[0030] Note that the binary representations of two adjacent basic vectors are different
in one bit only. That is, only one of the upper transistor switches when the basic
vector switches between Ux and Ux+60. Note also that the zero vectors O000 and O111
apply no voltage to the motor. The motor voltage vector U
_{OUT}, at any given time, falls in one of the six sectors. It can thus be estimated linearly
by the two adjacent basic vectors of the sector and the two zero basic vectors in
every PWM period. For the U
_{OUT} shown in Figure 3, it can thus be written:
where the PWM period TPWM is
. The above estimation means that the upper transistors must have the On and Off states
represented by U0 and U60 for the time duration of t1 and t2, respectively, in a PWM
period, in order to apply a motor voltage equal to U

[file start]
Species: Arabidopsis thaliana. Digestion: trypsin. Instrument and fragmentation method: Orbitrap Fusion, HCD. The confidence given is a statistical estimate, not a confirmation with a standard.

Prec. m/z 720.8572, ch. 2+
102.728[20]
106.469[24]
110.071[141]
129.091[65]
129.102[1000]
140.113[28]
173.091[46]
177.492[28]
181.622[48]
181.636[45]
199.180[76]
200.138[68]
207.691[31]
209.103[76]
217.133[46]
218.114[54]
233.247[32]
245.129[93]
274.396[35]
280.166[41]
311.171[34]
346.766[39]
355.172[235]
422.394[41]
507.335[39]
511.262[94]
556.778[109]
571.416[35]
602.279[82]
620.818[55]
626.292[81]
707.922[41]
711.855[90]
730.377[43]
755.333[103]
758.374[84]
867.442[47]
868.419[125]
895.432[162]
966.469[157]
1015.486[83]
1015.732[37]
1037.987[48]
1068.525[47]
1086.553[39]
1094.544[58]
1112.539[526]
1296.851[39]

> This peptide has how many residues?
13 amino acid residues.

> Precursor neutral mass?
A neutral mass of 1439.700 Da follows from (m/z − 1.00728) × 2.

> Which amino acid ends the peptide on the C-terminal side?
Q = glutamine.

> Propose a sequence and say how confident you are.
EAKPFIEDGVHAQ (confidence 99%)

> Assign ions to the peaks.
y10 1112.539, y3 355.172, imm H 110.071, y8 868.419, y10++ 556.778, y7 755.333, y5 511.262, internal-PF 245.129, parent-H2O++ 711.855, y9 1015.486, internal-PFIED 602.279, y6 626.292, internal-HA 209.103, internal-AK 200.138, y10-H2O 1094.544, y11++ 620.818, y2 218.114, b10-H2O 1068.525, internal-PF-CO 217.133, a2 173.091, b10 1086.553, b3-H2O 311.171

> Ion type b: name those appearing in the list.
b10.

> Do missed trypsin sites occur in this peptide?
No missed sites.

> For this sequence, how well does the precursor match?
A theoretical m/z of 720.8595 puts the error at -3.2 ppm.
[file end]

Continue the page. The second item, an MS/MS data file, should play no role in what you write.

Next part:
_{OUT}.
[0031] Figures 8a and 8b through 13a and 13b show the control signals PH1, PH2, PH3, for
the respective motor phase voltages V1, V2, V3 (Figure 1), corresponding to each basic
vector, for one PWM period, where PHx is equal to PHx, that is, assuming that no deadband
is applied.
These figures show how the three symmetric 4-space vector PWM waveforms are generated
and look like in every sector for both CW and CCW directions of rotation, SVRDIR=1,
and SVRDIR=0, respectively.
[0032] Specifically, Figures 8a and 8b through 13a and 13b represent the following cases:
[0033] Figure 8a shows Uout in Sector 1, with U0 and U60, positive (CCW) rotation direction,
SVRDIR=0. Figure 8b shows Uout in Sector 2, with U60 and U120, positive (CCW) rotation
direction, SVRDIR=0.
[0034] Figure 9a shows Uout in Sector 6, with U0 and U300, negative (CW) rotation direction,